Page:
Co-written by Johan Vardrup
No man is an island and in this age of the open workspace, we humans appear to be very much affected by our surroundings. Professionals sharing an interior landscape, show a consistent level of innovativeness and performance.
Recent studies at Yonsei Business School in Seoul, Korea and at Stanford University, point to this being a consequence of a collaborative environment. It is also supported by new data that was collected by ingomar & ingomar – consulting and Applied Design Science during a design-a-thon for early-stage entrepreneurs held in Pasadena, California and in Copenhagen, Denmark through a research partnership with Rainmaking Loft.
In the “Open office space – Closed offices” study at Rainmaking Loft, we found that startups working in shared spaces have a similar Design Quality and take on comparable risk. This suggests that startups that rub shoulders, agree on where to set the bar for performance. On the other hand, startups, where the team worked together in silos or, closed offices, displayed more than twice the variation in Design Quality and risk-attitude.
Here, “Show me your friends, and I will tell you who you are”, can be adjusted to: “Show me the startups in your open workspace, and I can predict your chances of succeeding as an entrepreneur.”
What happens is that those startups then become each other’s most accessible ‘best practice cases’. One startup’s boost of international customers, well managed funding round, or glorious piece of PR, gives everyone a feeling of being headed in the right direction.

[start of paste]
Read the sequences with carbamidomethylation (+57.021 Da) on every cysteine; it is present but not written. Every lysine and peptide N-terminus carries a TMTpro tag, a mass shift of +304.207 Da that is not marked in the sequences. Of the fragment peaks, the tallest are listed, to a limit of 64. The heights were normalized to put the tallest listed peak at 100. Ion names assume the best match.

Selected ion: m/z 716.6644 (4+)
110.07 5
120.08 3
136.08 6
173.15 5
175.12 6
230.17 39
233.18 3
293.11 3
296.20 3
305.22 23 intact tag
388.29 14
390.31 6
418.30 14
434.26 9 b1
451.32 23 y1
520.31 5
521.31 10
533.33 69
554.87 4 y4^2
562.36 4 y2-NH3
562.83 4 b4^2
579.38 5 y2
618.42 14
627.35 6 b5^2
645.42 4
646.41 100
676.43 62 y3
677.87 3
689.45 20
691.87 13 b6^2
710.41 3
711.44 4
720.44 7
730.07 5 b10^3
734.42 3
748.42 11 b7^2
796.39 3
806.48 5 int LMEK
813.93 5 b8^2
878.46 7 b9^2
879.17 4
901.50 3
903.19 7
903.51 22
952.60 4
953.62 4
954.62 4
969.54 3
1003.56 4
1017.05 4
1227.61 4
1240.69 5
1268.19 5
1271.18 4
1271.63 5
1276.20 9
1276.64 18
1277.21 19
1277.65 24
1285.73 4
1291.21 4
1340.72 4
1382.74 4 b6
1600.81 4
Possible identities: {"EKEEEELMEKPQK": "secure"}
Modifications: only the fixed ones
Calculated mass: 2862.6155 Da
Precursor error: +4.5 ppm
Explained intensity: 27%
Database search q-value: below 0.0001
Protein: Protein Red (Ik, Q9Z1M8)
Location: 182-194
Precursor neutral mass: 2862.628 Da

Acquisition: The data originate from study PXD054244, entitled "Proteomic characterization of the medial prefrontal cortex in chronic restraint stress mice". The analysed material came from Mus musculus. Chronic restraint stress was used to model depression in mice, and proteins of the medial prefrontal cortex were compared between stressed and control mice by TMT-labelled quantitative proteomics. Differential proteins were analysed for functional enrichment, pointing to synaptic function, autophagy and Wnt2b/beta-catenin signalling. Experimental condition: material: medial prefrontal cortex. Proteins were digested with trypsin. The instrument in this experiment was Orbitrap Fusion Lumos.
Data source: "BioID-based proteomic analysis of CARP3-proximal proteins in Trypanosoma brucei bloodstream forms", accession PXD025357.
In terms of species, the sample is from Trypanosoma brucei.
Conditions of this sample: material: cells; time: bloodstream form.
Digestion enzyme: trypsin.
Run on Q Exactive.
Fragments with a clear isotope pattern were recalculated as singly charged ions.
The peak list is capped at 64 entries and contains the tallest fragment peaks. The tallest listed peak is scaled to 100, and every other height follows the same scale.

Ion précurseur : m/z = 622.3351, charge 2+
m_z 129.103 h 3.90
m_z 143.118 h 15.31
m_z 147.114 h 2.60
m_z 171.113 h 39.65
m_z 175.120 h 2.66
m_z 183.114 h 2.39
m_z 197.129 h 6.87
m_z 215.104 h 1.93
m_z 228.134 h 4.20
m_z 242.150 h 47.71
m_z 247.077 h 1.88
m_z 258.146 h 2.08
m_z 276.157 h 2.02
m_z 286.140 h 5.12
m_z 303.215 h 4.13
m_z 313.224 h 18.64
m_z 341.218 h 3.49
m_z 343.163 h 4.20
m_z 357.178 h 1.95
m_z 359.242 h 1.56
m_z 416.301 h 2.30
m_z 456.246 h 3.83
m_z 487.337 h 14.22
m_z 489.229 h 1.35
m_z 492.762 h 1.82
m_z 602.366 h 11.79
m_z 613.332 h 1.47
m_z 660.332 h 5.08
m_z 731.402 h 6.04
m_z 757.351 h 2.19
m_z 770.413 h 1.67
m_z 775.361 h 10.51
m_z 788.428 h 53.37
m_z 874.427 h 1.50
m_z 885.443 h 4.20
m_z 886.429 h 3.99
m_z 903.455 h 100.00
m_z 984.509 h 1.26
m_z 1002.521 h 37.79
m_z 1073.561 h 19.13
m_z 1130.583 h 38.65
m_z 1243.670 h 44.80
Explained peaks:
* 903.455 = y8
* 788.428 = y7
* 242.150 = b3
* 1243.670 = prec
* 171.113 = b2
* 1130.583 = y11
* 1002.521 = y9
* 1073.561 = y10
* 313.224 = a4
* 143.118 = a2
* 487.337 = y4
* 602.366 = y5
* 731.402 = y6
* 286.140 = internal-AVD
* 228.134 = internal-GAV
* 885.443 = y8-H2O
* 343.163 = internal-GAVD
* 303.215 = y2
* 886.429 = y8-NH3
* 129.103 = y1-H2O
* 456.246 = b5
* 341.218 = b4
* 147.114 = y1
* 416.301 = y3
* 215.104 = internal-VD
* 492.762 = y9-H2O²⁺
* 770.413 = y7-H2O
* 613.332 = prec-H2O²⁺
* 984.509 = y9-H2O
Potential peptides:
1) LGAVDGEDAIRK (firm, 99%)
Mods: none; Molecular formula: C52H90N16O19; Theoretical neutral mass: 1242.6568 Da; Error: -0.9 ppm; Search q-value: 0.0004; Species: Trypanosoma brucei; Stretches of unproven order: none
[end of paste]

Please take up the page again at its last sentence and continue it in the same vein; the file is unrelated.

Unifying standards are developed for doing things (from how one pitches to investors, to how much responsibility one give to interns), because fixed standards are not yet in place within the nascent company.
These standards then influence one’s probability of success and Design Quality since they are constantly being developed and are in flux, given the number and characteristics of entrepreneurs shaping them.
Two co-founders moving in together can change a lot, especially if they have a high degree of visibility, are outgoing and are active on internal social platforms.
One of the first things a new resident can shape is the general ambitiousness – or more precisely, how the entrepreneurs in the shared space talk about their ambitions.
Are one’s small victories and struggles highlighted along the way or does one just silently grind along on a daily basis? A few, charismatic people can change this climate.
Later, when residents know each other better, they will be more inclined to give each other feedback on growth plans and overall concepts. It’s about building trust, although some entrepreneurs have been known to seek a fellow startup’s feedback on their designs within mere weeks of moving into the shared space.
A standard for design quality will not be shaped equally by every entrepreneur in an open-space environment since there will always be a handful of thought leaders controlling the approach more than others and they are influenced by the feedback from the majority.
So how does one make space for the originality of each startup in a collective culture?
Potential strategies for ensuring diversity are numerous and include giving access to private refuges across the space, where a co-founder’s thoughts are not drowned out by the shared conversation. Work-at-home-days can be encouraged and incoming entrepreneurs reassured that there are a thousand right ways to build a business. As new connections are formed within the shared space, the synergy then continues to grow and a sense of group support is perceived.
Special thanks to Johan Vardrup for researching and co-writing this article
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